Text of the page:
Other workplace design strategies include bringing places and activities present in many people’s daily lives into the office itself, possibly to encourage people to work in the office rather than at home in an age of online meetings and mobile connectivity. Google offers areas for yoga classes and other recreational activities within their offices, whereas Square’s new San Francisco offices are designed to work like a city, complete with “avenues” and a “town square.” Their wide hallways feature large tables and restaurant style booths for collaborative work or informal meetings, and a coffee bar in the middle functions to draw people from the entire office together for casual meetings. Taking the metaphor of a city a step further, Square has even been experimenting with bringing pop-up stores and artisan merchants into their offices, a feature which references the kinds of businesses that employ the company’s mobile payment system. Additionally, their office design varies across cities, with an office in Japan incorporating tatami rooms for meeting places and giving each office a unique sense of “place” - and thus further adapted to fit a specific workplace culture. [3]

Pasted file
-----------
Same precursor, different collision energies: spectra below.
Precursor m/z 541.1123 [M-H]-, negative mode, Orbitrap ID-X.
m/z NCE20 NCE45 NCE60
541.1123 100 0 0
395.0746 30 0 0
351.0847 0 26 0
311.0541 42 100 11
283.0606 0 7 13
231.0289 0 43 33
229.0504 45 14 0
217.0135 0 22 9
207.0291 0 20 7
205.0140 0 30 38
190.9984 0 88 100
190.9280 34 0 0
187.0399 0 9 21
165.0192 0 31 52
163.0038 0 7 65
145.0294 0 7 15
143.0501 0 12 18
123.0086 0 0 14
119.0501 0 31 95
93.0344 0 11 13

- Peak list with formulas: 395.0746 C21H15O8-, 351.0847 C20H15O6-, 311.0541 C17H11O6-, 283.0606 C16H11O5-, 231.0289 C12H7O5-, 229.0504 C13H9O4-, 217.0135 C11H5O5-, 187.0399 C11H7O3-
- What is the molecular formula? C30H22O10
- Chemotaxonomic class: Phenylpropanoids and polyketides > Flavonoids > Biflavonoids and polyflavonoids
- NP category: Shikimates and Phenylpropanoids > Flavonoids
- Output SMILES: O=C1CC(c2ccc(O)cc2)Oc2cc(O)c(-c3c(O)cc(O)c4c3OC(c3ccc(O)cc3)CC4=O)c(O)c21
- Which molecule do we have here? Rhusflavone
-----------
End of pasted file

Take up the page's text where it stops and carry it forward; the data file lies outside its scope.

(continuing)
Pandora Media Inc. New York Office. Image © Durston Saylor

Instead of working to perpetuate mundane offices that copy each other with row after row of desks, designers should promote greater flexibility within open plan environments and adapt workplace design to a company’s individual culture. Gensler’s 2013 Workplace Survey reveals “Across industries, we found that balanced workplaces—those prioritizing both focus and collaboration—score higher on measures of satisfaction, innovation, effectiveness, and performance.” This could explain the emerging trend of “hybrid” workspaces which often utilize movable furniture systems and couches that offer comfortable environments for workers to meet in small groups or individuals to retreat for focused work. This is one step towards designing offices that offer a greater variety of spaces, but in too many cases these hybrid designs are simply a formulaic application of three or four different types of work area, which still don't take into account the specific needs of each office.